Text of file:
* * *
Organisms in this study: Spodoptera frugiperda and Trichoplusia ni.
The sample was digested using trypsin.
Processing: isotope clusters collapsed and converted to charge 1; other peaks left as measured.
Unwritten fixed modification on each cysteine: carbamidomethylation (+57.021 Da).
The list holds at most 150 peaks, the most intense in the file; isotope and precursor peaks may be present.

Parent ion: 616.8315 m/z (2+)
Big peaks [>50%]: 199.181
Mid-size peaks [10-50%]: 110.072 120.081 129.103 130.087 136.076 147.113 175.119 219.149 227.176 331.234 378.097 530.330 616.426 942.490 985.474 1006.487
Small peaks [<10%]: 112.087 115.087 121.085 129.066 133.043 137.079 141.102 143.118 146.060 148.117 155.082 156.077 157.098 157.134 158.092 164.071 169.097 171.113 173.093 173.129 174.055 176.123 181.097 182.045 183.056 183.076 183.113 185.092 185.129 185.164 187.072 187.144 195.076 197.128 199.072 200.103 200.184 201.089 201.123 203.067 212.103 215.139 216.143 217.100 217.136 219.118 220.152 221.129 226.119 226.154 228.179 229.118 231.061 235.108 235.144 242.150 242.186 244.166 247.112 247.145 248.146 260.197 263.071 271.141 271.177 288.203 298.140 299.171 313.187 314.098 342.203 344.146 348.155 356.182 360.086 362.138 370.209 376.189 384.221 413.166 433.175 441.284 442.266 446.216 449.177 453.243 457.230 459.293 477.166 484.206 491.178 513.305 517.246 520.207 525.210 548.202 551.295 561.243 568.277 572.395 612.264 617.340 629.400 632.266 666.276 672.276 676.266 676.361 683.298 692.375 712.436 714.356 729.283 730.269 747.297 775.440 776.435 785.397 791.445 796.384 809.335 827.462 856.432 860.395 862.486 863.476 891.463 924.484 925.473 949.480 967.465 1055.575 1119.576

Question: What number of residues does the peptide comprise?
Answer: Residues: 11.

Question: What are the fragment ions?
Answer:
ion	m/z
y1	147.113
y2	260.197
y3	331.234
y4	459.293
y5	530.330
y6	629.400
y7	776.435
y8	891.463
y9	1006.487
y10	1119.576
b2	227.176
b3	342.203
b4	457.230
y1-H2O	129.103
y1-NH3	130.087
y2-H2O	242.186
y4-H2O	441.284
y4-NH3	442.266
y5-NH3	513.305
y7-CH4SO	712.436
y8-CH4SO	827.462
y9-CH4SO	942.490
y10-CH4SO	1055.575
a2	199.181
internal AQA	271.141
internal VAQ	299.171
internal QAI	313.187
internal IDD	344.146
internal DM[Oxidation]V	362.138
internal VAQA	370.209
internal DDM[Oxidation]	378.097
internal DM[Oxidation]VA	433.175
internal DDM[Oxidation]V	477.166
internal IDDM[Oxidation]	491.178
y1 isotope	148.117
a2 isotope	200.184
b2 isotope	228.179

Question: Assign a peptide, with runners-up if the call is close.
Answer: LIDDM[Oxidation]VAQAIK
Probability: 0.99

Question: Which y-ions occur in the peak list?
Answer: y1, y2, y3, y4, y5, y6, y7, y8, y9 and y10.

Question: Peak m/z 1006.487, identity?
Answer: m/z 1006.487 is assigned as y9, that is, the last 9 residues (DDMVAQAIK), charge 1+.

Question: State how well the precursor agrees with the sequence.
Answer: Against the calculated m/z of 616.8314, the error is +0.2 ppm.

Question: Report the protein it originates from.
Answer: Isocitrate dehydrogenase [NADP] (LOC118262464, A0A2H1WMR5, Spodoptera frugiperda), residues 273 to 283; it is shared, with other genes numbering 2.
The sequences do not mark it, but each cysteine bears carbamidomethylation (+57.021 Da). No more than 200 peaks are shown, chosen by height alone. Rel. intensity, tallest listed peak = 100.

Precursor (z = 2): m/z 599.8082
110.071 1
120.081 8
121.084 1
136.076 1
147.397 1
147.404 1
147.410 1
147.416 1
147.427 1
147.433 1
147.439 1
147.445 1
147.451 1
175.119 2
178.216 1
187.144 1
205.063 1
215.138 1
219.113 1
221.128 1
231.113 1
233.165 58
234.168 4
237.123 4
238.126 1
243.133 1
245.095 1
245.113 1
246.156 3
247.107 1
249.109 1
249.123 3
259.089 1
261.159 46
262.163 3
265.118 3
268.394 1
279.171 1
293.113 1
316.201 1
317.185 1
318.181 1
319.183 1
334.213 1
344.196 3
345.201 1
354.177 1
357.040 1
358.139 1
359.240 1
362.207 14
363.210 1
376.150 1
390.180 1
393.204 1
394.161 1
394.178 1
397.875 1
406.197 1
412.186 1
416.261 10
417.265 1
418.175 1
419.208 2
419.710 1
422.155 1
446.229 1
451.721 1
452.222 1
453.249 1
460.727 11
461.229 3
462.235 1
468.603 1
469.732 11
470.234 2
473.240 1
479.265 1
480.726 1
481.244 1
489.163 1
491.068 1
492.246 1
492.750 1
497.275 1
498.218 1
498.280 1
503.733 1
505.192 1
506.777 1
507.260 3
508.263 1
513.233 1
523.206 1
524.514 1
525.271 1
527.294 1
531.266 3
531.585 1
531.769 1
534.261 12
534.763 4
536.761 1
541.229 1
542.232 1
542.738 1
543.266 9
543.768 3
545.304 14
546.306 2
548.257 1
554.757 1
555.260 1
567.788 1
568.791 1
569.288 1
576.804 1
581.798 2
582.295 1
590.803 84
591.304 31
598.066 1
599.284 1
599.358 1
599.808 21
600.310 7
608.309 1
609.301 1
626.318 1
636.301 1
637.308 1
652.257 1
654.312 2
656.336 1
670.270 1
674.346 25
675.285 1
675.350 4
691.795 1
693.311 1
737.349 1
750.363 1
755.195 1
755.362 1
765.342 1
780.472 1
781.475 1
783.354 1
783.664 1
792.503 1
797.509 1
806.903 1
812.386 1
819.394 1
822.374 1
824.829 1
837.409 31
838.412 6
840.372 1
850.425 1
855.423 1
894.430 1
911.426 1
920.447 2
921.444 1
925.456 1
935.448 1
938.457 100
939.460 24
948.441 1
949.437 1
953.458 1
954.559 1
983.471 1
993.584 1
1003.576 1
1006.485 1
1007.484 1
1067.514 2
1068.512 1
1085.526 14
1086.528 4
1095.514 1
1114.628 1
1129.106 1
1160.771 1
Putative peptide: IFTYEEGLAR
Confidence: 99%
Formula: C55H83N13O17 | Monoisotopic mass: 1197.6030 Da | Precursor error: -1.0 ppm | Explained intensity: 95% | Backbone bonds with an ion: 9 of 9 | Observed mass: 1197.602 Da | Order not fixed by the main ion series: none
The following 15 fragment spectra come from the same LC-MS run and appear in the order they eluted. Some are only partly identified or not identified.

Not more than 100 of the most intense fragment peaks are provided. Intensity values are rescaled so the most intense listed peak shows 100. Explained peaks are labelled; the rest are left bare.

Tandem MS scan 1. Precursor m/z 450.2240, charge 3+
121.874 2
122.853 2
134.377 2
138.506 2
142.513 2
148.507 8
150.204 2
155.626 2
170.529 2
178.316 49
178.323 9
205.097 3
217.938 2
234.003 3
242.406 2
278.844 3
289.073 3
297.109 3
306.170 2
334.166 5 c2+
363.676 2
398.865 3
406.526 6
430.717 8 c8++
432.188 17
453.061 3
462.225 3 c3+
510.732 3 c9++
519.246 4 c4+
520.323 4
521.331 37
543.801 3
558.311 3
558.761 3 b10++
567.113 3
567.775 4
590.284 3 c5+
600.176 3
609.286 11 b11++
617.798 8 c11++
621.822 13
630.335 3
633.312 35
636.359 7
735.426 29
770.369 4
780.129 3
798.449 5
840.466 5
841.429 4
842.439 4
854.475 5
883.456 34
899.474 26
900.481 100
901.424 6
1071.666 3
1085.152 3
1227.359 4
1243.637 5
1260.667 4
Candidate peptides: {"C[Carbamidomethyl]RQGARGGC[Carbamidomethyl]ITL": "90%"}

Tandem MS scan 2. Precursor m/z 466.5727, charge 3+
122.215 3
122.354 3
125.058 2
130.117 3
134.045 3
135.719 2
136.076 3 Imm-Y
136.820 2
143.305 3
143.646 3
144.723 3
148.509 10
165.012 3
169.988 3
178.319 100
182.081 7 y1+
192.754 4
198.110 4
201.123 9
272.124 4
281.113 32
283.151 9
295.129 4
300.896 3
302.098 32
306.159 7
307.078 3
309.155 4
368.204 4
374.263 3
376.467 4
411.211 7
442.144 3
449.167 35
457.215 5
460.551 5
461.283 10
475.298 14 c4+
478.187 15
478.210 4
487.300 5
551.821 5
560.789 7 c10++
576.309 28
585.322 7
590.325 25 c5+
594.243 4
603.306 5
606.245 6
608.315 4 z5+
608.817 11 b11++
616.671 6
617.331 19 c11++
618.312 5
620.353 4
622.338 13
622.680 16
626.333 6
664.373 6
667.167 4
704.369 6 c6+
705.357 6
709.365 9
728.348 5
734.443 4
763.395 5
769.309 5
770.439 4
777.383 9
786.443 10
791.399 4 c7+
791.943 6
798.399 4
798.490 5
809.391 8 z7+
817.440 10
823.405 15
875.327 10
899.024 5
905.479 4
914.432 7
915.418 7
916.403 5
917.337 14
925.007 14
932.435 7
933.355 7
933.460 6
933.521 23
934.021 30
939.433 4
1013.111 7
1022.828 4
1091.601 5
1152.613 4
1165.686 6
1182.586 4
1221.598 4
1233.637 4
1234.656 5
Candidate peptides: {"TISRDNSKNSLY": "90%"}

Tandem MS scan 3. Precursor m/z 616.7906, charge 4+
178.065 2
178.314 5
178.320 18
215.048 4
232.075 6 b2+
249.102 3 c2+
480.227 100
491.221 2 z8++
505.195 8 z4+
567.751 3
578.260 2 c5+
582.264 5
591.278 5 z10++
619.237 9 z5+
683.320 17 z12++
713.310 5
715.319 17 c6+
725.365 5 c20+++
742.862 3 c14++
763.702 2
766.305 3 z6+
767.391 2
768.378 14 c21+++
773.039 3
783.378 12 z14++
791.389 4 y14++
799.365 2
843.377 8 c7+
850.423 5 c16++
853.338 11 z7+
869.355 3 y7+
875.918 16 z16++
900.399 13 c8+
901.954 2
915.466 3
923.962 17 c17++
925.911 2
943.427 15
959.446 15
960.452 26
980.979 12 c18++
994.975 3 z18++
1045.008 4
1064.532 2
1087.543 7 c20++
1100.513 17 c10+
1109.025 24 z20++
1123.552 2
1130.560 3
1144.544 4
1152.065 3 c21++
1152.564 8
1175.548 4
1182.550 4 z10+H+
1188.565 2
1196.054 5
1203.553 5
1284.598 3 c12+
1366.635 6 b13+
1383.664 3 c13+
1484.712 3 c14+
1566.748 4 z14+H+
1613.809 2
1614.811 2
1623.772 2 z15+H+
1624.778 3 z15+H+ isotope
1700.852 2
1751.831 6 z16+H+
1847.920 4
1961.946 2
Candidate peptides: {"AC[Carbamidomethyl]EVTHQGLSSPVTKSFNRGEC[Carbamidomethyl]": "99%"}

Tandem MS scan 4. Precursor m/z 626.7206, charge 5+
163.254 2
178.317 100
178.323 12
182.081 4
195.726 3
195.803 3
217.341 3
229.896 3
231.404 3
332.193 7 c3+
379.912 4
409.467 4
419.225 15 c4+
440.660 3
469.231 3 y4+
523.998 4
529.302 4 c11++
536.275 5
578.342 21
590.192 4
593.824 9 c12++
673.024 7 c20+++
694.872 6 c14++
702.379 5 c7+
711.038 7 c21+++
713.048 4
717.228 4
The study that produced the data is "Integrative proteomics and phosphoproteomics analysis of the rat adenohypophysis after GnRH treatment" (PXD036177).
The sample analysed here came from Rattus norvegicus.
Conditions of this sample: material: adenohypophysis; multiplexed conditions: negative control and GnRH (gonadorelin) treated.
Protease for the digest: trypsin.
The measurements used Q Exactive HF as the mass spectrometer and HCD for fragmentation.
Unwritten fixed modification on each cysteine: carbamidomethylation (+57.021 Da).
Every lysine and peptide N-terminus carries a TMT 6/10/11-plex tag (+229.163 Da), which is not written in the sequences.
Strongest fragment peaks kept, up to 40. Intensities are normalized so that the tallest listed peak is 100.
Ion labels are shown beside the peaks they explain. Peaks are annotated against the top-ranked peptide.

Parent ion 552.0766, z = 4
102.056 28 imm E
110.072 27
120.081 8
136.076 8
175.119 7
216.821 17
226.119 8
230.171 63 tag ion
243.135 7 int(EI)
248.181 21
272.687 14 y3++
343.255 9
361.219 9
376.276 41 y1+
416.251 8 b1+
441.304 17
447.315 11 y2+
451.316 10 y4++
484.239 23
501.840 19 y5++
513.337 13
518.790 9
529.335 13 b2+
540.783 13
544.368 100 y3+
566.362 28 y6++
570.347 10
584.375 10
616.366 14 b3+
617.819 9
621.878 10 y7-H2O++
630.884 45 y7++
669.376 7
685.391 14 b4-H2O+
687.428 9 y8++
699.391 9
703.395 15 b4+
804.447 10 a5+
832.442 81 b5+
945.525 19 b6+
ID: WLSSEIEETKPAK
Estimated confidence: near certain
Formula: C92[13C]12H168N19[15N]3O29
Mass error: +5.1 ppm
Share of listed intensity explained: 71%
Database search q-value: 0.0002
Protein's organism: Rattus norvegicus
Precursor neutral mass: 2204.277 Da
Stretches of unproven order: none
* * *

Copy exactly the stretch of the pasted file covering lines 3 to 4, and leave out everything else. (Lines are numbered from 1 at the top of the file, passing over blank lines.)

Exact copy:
Processing: isotope clusters collapsed and converted to charge 1; other peaks left as measured.
Unwritten fixed modification on each cysteine: carbamidomethylation (+57.021 Da).